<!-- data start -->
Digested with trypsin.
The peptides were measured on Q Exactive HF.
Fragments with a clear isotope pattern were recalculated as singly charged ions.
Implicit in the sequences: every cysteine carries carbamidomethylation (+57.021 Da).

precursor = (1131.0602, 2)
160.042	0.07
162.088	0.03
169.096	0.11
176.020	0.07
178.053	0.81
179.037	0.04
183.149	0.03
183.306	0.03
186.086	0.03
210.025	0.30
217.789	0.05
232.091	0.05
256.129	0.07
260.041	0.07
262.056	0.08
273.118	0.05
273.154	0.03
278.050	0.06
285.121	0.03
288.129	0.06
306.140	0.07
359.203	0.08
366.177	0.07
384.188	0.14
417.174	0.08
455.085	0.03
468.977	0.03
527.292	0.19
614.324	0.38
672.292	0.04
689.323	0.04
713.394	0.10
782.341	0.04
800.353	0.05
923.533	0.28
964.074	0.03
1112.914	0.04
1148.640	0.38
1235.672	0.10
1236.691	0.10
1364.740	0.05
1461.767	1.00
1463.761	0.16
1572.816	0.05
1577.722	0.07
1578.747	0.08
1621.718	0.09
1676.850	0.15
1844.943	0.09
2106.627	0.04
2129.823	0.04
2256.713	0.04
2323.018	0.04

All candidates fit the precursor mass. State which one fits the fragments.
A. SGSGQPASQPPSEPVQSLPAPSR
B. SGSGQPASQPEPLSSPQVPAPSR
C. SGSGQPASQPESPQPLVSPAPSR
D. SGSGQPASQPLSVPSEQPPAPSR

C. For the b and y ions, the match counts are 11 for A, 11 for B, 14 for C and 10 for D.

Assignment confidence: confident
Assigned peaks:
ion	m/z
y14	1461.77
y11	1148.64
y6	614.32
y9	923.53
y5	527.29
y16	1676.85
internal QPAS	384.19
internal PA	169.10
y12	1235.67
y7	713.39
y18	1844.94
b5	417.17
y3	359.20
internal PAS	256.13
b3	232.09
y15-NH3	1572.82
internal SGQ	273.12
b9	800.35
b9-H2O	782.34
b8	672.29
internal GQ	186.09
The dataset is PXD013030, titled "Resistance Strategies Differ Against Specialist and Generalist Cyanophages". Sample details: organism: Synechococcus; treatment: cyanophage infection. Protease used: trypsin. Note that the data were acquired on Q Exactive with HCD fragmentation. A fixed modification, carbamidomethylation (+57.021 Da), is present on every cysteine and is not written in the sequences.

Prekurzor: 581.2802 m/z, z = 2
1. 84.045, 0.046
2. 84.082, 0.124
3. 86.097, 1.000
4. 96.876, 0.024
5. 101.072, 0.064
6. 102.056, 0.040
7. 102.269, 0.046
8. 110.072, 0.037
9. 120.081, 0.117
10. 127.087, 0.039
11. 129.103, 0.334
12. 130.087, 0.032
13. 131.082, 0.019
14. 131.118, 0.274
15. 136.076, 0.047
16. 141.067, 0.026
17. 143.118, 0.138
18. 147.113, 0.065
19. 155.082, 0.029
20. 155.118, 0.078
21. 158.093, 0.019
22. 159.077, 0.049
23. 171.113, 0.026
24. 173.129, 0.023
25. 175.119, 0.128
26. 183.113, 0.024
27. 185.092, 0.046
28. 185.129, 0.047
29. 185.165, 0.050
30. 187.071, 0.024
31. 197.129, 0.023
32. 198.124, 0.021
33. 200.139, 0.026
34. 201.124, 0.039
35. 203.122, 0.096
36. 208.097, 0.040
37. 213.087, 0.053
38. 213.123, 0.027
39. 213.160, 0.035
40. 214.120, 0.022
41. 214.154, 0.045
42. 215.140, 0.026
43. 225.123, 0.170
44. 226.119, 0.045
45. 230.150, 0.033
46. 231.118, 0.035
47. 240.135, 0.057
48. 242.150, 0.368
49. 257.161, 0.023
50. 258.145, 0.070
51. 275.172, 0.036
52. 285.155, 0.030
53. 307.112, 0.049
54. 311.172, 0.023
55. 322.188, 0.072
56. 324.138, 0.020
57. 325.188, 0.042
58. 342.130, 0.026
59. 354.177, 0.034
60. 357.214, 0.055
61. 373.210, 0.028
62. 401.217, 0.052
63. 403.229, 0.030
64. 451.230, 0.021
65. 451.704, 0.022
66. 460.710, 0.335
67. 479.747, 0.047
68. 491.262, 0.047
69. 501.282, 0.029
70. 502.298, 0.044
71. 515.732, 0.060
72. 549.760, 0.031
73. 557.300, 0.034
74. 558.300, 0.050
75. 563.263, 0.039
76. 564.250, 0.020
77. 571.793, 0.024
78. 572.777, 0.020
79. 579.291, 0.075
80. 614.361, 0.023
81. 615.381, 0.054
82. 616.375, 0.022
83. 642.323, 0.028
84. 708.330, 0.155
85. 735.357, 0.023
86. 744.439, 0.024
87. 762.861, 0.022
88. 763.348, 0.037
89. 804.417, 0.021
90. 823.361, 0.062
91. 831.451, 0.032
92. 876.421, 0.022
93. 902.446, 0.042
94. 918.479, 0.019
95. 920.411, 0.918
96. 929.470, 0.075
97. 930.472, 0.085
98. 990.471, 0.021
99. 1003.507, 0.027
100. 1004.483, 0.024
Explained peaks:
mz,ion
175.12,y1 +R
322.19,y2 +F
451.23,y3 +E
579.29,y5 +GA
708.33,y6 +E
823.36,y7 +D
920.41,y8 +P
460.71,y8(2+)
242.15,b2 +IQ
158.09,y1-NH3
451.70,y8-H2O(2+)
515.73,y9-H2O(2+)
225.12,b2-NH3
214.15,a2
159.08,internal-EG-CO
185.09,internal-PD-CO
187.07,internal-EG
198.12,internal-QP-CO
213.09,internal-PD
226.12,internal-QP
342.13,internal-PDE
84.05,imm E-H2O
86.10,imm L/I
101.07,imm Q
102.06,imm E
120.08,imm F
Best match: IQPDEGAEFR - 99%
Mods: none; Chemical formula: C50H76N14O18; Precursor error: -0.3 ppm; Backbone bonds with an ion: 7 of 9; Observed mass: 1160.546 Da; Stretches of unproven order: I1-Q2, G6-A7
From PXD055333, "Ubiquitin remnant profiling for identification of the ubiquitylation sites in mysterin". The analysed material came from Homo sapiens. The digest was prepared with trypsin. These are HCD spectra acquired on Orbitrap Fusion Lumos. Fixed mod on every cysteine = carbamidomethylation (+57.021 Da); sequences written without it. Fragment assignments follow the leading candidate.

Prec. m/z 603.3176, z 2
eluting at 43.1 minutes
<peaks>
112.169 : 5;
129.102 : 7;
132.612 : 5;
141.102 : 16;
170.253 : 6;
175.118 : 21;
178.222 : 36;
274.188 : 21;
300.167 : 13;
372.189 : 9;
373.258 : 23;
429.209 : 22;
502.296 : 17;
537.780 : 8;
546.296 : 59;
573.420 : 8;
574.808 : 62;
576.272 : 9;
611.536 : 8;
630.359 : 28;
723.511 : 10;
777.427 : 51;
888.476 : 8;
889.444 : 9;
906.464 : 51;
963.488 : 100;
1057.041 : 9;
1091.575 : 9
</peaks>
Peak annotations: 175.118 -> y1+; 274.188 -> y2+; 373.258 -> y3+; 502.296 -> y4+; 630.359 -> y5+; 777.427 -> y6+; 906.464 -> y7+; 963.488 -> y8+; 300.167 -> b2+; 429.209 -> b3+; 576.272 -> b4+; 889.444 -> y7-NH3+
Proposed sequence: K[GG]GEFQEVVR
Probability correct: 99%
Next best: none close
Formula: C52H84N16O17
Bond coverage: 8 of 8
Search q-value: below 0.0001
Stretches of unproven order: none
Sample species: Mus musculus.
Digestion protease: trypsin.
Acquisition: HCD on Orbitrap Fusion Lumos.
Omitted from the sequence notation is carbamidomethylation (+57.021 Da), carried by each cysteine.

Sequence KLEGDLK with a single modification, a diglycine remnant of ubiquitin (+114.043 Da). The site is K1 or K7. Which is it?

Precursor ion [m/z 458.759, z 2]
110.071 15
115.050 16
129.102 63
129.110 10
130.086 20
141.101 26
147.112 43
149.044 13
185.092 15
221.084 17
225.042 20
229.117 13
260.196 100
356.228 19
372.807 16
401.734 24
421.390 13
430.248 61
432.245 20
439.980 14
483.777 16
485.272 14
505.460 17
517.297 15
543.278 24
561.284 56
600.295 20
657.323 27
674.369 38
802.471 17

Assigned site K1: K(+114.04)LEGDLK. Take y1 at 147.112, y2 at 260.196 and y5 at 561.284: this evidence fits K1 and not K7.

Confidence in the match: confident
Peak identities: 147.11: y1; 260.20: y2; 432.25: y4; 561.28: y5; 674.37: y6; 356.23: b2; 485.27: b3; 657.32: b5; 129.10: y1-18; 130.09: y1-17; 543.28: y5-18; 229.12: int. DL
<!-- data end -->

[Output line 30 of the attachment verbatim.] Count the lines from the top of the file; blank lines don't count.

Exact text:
417.174	0.08